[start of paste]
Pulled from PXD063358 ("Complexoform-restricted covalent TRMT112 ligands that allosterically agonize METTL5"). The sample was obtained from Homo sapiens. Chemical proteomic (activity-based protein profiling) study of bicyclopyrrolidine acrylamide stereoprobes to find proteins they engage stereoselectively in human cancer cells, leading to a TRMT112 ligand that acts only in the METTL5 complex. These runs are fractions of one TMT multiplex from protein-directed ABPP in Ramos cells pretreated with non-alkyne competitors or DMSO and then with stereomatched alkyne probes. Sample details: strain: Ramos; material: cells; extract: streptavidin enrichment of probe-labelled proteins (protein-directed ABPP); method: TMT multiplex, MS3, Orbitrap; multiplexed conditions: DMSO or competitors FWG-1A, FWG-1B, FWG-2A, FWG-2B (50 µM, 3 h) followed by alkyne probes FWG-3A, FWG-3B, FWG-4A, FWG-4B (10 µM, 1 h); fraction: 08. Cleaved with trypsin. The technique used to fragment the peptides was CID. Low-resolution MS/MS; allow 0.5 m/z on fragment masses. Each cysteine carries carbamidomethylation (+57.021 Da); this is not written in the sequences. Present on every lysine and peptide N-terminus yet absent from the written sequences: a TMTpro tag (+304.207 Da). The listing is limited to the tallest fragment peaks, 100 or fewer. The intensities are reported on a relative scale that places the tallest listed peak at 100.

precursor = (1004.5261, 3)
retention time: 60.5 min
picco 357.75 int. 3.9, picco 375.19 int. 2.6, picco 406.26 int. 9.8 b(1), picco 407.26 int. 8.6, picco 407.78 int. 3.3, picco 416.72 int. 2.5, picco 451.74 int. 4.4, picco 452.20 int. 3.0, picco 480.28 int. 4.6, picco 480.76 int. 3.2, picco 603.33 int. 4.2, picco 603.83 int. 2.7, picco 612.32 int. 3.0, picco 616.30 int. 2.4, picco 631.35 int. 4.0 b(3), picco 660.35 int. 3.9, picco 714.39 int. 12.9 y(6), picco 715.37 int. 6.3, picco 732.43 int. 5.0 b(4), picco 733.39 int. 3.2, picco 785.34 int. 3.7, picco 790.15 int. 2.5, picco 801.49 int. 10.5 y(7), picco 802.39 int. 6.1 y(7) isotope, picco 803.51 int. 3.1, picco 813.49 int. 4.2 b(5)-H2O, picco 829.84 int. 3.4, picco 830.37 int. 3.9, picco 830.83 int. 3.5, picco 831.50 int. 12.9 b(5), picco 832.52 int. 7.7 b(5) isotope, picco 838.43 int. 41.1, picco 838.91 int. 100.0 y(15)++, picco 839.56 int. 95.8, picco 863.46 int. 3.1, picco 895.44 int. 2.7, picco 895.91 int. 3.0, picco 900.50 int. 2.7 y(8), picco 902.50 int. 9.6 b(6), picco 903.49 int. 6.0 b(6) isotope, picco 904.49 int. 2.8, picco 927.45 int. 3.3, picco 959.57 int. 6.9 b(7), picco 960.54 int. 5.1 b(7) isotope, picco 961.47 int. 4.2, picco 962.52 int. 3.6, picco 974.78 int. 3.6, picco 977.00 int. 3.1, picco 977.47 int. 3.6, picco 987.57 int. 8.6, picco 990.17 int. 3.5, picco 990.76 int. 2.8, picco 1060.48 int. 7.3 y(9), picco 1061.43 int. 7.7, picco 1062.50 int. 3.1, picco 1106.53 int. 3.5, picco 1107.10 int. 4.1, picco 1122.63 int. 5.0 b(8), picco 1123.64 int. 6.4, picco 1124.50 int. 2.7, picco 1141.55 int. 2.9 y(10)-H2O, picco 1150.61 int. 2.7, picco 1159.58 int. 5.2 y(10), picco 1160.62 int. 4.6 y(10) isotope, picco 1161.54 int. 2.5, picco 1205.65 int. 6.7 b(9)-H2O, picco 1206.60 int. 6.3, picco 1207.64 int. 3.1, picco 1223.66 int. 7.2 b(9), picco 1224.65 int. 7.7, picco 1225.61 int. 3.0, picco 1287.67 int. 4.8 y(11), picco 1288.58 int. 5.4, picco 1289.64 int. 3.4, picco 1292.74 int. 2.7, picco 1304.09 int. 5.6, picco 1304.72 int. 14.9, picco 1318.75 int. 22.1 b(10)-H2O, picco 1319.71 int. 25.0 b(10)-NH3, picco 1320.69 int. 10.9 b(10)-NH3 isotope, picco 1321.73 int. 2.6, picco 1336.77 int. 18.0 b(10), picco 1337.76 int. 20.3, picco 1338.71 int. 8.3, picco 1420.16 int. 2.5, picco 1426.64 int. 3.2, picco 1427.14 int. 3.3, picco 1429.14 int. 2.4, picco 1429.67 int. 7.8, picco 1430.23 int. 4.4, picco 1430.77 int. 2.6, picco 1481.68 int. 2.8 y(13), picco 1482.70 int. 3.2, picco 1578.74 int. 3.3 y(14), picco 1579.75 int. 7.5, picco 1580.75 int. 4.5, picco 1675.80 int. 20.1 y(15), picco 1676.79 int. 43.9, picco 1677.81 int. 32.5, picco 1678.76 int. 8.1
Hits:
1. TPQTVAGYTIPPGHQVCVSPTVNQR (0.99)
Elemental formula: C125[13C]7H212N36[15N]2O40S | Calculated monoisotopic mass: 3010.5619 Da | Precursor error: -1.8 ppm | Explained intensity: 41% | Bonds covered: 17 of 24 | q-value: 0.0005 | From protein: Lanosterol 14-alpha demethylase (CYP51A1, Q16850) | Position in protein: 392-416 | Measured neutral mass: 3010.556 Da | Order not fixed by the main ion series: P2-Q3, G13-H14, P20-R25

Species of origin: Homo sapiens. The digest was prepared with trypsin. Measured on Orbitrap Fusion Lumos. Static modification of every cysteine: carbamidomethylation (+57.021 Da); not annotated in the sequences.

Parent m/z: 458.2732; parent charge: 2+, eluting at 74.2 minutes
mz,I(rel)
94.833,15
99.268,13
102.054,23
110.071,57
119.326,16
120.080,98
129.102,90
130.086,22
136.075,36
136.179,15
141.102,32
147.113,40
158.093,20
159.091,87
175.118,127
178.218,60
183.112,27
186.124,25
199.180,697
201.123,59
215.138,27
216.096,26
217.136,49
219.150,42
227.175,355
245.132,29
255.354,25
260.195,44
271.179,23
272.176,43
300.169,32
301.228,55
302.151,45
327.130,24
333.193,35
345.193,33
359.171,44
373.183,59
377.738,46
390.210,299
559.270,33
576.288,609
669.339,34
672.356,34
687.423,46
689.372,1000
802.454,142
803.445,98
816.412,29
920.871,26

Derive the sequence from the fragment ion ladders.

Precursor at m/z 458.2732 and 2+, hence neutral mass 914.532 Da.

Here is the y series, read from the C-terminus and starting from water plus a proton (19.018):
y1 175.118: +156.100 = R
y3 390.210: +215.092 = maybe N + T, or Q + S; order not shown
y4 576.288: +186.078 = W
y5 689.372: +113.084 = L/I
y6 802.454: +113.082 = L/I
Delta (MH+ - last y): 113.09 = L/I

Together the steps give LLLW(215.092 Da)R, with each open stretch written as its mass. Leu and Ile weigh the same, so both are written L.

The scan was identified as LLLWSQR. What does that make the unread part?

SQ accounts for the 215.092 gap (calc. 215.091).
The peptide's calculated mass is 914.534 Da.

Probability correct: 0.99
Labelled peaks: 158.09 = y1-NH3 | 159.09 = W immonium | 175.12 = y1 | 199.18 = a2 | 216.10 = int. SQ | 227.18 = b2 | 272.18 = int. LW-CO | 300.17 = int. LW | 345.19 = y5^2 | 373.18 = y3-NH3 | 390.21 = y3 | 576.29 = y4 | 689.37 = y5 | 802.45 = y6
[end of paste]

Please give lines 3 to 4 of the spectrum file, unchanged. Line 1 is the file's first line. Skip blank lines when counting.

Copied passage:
retention time: 60.5 min
picco 357.75 int. 3.9, picco 375.19 int. 2.6, picco 406.26 int. 9.8 b(1), picco 407.26 int. 8.6, picco 407.78 int. 3.3, picco 416.72 int. 2.5, picco 451.74 int. 4.4, picco 452.20 int. 3.0, picco 480.28 int. 4.6, picco 480.76 int. 3.2, picco 603.33 int. 4.2, picco 603.83 int. 2.7, picco 612.32 int. 3.0, picco 616.30 int. 2.4, picco 631.35 int. 4.0 b(3), picco 660.35 int. 3.9, picco 714.39 int. 12.9 y(6), picco 715.37 int. 6.3, picco 732.43 int. 5.0 b(4), picco 733.39 int. 3.2, picco 785.34 int. 3.7, picco 790.15 int. 2.5, picco 801.49 int. 10.5 y(7), picco 802.39 int. 6.1 y(7) isotope, picco 803.51 int. 3.1, picco 813.49 int. 4.2 b(5)-H2O, picco 829.84 int. 3.4, picco 830.37 int. 3.9, picco 830.83 int. 3.5, picco 831.50 int. 12.9 b(5), picco 832.52 int. 7.7 b(5) isotope, picco 838.43 int. 41.1, picco 838.91 int. 100.0 y(15)++, picco 839.56 int. 95.8, picco 863.46 int. 3.1, picco 895.44 int. 2.7, picco 895.91 int. 3.0, picco 900.50 int. 2.7 y(8), picco 902.50 int. 9.6 b(6), picco 903.49 int. 6.0 b(6) isotope, picco 904.49 int. 2.8, picco 927.45 int. 3.3, picco 959.57 int. 6.9 b(7), picco 960.54 int. 5.1 b(7) isotope, picco 961.47 int. 4.2, picco 962.52 int. 3.6, picco 974.78 int. 3.6, picco 977.00 int. 3.1, picco 977.47 int. 3.6, picco 987.57 int. 8.6, picco 990.17 int. 3.5, picco 990.76 int. 2.8, picco 1060.48 int. 7.3 y(9), picco 1061.43 int. 7.7, picco 1062.50 int. 3.1, picco 1106.53 int. 3.5, picco 1107.10 int. 4.1, picco 1122.63 int. 5.0 b(8), picco 1123.64 int. 6.4, picco 1124.50 int. 2.7, picco 1141.55 int. 2.9 y(10)-H2O, picco 1150.61 int. 2.7, picco 1159.58 int. 5.2 y(10), picco 1160.62 int. 4.6 y(10) isotope, picco 1161.54 int. 2.5, picco 1205.65 int. 6.7 b(9)-H2O, picco 1206.60 int. 6.3, picco 1207.64 int. 3.1, picco 1223.66 int. 7.2 b(9), picco 1224.65 int. 7.7, picco 1225.61 int. 3.0, picco 1287.67 int. 4.8 y(11), picco 1288.58 int. 5.4, picco 1289.64 int. 3.4, picco 1292.74 int. 2.7, picco 1304.09 int. 5.6, picco 1304.72 int. 14.9, picco 1318.75 int. 22.1 b(10)-H2O, picco 1319.71 int. 25.0 b(10)-NH3, picco 1320.69 int. 10.9 b(10)-NH3 isotope, picco 1321.73 int. 2.6, picco 1336.77 int. 18.0 b(10), picco 1337.76 int. 20.3, picco 1338.71 int. 8.3, picco 1420.16 int. 2.5, picco 1426.64 int. 3.2, picco 1427.14 int. 3.3, picco 1429.14 int. 2.4, picco 1429.67 int. 7.8, picco 1430.23 int. 4.4, picco 1430.77 int. 2.6, picco 1481.68 int. 2.8 y(13), picco 1482.70 int. 3.2, picco 1578.74 int. 3.3 y(14), picco 1579.75 int. 7.5, picco 1580.75 int. 4.5, picco 1675.80 int. 20.1 y(15), picco 1676.79 int. 43.9, picco 1677.81 int. 32.5, picco 1678.76 int. 8.1